28 August 2013
Family First candidate for Forde Amanda Best has stuffed a whole lotta life into her 34 years.
As a teenager she survived anorexia and was a ward of the state, in her early 20s she was a pastor in a community church, in her late 20s she survived a plane crash that killed five others, she is in the middle of her second election campaign and she recently gave birth to her daughter.
We meet at the headquarters of a local business, Zarraffa’s Coffee, on Forde’s south-eastern fringe, just up the road from the office of the training business she runs with her husband.
Best is bright and teeming with confidence. Of all the candidates I met at a candidates’ forum organised by the Australian Christian Lobby last week, Best was most intriguing for her uncommon, oddly harmonious blend of clarity and wide-ranging eclecticism.
Regardless of the issue on the table, there is no black and white with Best, no absolute right or wrong; just a great big landscape on which to roam, turning over myriad issues and guiding discussion this way or that, allowing for all the shades of human grey tipped with compassion for the circumstances of the individual.
This is a Family First candidate who is open about the abortions she had many years ago – who doesn’t like abortions and supports Queensland’s strict abortion laws, but stops short of making that decision for anybody else.
She’s a Family First candidate who has same sex friends, couples who are close friends of her family, yet supports maintaining the current definition of the Marriage Act for reasons that are more technical than moral – she is a marriage celebrant: “what if celebrants get sued for not performing same sex marriages?” she asked at the forum, making reference to the US experience of legalising gay marriage.
“It would be like opening the floodgates – the ripple effects are unknown.”
Best’s anorexia at 13 was the reason she was removed from her family. The two years she spent as a ward of the state at 14 and 15 were mostly spent in hospital.
“Those years were pretty tough,” she says.
“But now I’m incredibly grateful for the challenge – it created resilience, tenacity and compassion in me.
“People look at my life now, with my family and business, and think I’m so successful. This is not my measure of success.
“Am I a good contributor to society? That is my measure of success.”
In 2006, Best went skydiving to celebrate a friend’s 40th birthday. The plane fell out of the sky and disappeared into the muddy water of a dam near Ipswich.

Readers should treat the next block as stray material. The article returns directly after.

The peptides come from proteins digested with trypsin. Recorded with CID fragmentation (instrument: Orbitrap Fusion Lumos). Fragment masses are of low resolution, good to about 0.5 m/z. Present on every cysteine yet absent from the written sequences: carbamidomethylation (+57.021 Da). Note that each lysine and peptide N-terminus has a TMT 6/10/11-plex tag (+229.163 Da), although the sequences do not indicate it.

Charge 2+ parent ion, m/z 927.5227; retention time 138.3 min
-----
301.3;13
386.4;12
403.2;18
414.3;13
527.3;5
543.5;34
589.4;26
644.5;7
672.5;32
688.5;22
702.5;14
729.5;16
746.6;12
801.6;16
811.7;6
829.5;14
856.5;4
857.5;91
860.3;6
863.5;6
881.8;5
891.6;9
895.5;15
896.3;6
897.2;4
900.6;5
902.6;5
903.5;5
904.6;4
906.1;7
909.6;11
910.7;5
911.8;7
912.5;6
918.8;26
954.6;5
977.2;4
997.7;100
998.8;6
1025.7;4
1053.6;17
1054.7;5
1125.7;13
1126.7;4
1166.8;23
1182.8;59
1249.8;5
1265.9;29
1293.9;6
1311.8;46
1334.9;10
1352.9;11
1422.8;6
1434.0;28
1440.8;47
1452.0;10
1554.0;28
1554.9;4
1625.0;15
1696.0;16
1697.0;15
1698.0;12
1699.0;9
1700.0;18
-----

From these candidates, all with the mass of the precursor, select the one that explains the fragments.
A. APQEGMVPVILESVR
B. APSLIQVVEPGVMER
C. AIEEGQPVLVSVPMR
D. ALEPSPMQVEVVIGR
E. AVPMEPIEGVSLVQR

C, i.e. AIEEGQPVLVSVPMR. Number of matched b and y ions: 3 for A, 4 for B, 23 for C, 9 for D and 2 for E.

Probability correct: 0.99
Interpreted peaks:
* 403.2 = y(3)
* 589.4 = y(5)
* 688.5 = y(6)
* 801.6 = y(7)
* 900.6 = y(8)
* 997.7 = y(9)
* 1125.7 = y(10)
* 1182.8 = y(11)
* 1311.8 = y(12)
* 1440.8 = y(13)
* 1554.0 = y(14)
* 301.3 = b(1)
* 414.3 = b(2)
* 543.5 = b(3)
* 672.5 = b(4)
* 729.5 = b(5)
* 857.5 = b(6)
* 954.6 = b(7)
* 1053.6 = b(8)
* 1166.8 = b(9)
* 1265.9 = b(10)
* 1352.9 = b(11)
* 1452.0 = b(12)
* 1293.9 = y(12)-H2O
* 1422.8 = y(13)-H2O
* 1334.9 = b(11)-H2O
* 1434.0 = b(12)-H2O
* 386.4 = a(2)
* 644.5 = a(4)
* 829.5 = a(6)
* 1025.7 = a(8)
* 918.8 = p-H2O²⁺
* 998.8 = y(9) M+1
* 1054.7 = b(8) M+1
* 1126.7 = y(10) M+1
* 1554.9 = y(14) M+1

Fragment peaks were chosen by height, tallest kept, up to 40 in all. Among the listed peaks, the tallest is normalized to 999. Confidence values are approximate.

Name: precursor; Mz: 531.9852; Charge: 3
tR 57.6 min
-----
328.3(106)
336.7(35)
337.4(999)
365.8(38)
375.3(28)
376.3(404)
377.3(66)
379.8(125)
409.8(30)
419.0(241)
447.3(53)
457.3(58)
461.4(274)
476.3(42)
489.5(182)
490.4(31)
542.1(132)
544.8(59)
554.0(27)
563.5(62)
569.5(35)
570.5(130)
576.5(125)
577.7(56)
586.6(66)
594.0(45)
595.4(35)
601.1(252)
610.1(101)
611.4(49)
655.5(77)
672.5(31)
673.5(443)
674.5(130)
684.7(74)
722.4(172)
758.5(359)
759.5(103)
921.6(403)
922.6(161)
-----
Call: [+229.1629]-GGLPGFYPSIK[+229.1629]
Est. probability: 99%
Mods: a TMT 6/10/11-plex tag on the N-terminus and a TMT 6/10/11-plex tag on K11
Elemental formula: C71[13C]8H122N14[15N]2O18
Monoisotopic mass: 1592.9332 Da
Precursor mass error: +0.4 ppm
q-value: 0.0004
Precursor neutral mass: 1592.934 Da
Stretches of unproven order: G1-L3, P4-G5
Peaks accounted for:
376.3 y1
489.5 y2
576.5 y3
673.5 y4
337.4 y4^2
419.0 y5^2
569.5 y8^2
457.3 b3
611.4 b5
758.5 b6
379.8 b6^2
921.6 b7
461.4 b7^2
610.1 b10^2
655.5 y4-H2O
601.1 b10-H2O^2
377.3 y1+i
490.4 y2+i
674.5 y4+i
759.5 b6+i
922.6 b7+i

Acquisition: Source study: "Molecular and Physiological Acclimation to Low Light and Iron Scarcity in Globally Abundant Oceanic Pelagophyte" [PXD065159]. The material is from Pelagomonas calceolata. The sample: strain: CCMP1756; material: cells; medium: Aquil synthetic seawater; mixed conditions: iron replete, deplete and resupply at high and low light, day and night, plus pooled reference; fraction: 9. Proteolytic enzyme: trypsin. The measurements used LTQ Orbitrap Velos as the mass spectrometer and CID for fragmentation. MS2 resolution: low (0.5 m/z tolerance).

Despite a broken neck, fractured back, collapsed lung and second degree burns, Best untangled herself from the bodies that had her pinned beneath the water, kicked to the surface and walked for help.
She describes the event with the same bright, steady countenance she uses to discuss anything else – her political career, the 50-50 child-sharing arrangement she has with her husband’s three children from a previous marriage, growing up in Brisbane with her twin sister Bibe near the racetrack, where her dad was a bookie.
I ask how she got out of the plane.
Her answer is simple: “Angels.”
“I was conscious the whole time,” she says.
“I recall floating, slowly, and then I looked up and saw blue sky.
“I don’t ask why I survived, I trust it is what it is.
“Actually you’d go mental if you asked questions like that.”
Like so many people who live to tell such a tale, Amanda Best does not fear life.
“Although I don’t know if I’d go skydiving again,” she laughs.
Then she considers for a moment – “although I might if it was going to raise millions for a cause.”
Best says she is ’cause driven’.
“Right now people are my cause,” she says.
“Health, education, resources.
“The same issues that matter to all the candidates. We’ve all got the electorate at heart, all our intentions are good.
“The other night at the forum, I was quite daunted that I had to speak after Peter Beattie. I just looked past the man to the cause.”
I ask how things would change for the people of Forde if she was elected as their federal representative.
“Because I’m not a member of one of the two big parties, I’m in a position to negotiate for local needs,” she says.
“There would be no deals that were not transparent – everything I do would be very public.”
Her message to the people of Forde for the 2013 election is clear: “Every vote counts. Don’t throw your vote away – make an informed decision
“It’s time for change for the people of Forde – Bert van Manen is a nice guy and Peter Beattie is experienced and has Queensland at heart.
“But it’s time for a change – time to give the minor parties a go.
“I can see why the Australian people would be fearful of that, given the recent hung parliament. But in reality the independents gave the government extra perspective.”
Best seems surprised when I suggest there might be times when her views are at odds with her party.
“Being a member of a party makes me accountable,” she says. “But in Family First I’m entitled to vote as I please – I’m not required to vote as a party bloc.”
Best is realistic about her chances at this election. She’s also realistic about her future.
“I want to be an MP,” she says. “At the appointed time and place for me.
“Right now, that would be a miracle.
“Then again,” she laughs, “I’ve already had a couple of those.”